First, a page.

Oxfam, the UK’s leading aid and development charity, has launched a new index for measuring quality of life and social justice in Scotland – the Oxfam Humankind Index (HMI). The index, developed by the Oxfam’s Scotland Office, is largely based on information from public consultations and surveys with a particular focus on seldom heard groups such as African refugee women, young people living in poverty in rural areas or people with learning disabilities.
Oxfam worked in partnership with the New Economics Foundation, who processed the compiled information from the public consultations to produce a series of weighted priorities set for Scotland by the people of Scotland. The index consists of 18 measures in five domains (Social, Human, Nature & Environment, Financial, Physical Resources) ranging from good family relationships, having secure and satisfying work, a decent home, good local facilities and transport to access to green areas.
Judith Robertson, the head of Oxfam Scotland, said the index “goes beyond simplistic economic measures like GDP. It reminds us that the economy should serve its people, not the other way around.”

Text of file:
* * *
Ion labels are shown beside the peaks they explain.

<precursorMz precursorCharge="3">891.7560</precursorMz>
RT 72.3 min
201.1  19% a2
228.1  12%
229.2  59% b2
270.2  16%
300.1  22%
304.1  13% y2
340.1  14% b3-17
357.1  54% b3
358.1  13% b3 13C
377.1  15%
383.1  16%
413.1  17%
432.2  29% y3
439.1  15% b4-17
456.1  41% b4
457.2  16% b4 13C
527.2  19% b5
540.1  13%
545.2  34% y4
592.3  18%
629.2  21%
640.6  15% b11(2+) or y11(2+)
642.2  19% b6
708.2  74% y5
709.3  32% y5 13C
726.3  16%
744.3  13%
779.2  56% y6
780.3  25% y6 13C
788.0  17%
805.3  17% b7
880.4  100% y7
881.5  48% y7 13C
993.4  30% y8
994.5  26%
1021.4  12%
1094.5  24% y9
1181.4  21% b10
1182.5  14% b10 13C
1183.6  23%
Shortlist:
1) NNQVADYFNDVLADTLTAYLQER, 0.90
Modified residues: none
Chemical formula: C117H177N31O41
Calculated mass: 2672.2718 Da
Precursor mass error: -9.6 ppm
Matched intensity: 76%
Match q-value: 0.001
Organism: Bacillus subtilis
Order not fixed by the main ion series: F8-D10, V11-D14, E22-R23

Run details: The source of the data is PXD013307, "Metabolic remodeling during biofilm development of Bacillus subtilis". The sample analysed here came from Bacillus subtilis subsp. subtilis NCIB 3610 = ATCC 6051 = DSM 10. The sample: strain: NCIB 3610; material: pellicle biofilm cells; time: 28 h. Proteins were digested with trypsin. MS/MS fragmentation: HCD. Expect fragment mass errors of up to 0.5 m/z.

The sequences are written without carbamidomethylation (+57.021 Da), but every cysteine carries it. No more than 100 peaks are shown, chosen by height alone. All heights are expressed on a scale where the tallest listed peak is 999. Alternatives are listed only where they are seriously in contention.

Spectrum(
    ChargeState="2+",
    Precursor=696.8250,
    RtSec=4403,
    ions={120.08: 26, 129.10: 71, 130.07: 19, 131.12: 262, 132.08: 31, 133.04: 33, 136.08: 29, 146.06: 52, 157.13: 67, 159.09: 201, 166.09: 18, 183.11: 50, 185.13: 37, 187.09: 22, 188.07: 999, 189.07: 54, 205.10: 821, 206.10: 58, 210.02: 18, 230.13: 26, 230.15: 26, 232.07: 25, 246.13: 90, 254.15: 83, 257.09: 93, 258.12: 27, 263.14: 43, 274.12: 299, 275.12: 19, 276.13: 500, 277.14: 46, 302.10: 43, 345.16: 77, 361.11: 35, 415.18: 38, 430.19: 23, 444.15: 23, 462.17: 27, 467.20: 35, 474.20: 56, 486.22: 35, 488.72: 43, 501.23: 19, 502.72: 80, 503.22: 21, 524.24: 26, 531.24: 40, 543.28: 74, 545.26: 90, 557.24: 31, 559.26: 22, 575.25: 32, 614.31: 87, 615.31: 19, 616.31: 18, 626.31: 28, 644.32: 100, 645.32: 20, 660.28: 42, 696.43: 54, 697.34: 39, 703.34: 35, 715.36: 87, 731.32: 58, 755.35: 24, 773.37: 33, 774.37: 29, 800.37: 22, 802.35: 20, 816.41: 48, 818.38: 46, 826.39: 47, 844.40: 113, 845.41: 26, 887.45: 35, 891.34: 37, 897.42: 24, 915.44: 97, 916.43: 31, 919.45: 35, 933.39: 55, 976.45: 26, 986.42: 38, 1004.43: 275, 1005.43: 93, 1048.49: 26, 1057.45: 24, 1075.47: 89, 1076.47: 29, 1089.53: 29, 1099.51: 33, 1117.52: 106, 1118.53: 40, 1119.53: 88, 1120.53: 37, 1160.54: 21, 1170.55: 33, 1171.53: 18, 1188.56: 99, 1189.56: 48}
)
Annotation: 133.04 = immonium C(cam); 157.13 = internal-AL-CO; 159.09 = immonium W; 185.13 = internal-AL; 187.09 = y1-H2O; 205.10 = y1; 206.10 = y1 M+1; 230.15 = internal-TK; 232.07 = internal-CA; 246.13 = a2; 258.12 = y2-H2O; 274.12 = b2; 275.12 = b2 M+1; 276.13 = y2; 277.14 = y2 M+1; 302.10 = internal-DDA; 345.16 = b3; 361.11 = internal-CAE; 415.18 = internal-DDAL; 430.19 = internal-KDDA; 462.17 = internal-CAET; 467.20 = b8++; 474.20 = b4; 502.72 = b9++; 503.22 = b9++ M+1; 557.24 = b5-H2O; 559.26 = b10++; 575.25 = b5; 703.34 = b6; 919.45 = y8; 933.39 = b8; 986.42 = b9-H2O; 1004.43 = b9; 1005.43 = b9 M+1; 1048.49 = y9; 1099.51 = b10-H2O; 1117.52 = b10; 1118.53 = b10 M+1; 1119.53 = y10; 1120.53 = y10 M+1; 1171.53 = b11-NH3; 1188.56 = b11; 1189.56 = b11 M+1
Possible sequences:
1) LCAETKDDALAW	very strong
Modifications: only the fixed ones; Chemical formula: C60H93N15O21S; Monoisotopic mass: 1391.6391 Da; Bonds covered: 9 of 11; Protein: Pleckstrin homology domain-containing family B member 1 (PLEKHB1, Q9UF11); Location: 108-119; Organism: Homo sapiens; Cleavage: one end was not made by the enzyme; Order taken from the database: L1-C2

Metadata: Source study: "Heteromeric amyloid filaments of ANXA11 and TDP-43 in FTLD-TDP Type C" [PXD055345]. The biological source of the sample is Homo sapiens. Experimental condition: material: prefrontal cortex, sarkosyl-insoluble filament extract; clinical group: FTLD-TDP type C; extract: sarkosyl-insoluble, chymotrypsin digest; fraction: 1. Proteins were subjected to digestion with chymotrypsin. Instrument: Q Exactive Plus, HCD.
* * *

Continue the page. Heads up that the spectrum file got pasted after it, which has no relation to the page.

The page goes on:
The first assessment of Scotland’s performance using HMI showed that the country’s overall prosperity increased by 1.2% between 2007-08 and 2009-10, largely due to improvements in how people felt about their health and community spirit.
HMI is now being considered also by senior Oxfam executives for use across the UK and as part of the charity’s work on sustainable living and on new measures of inequality, as well as by Oxfam offices overseas in “middle economy” countries such as Brazil. The charity is also encouraging local and national government to examine these results in order to plan and prioritize their future actions.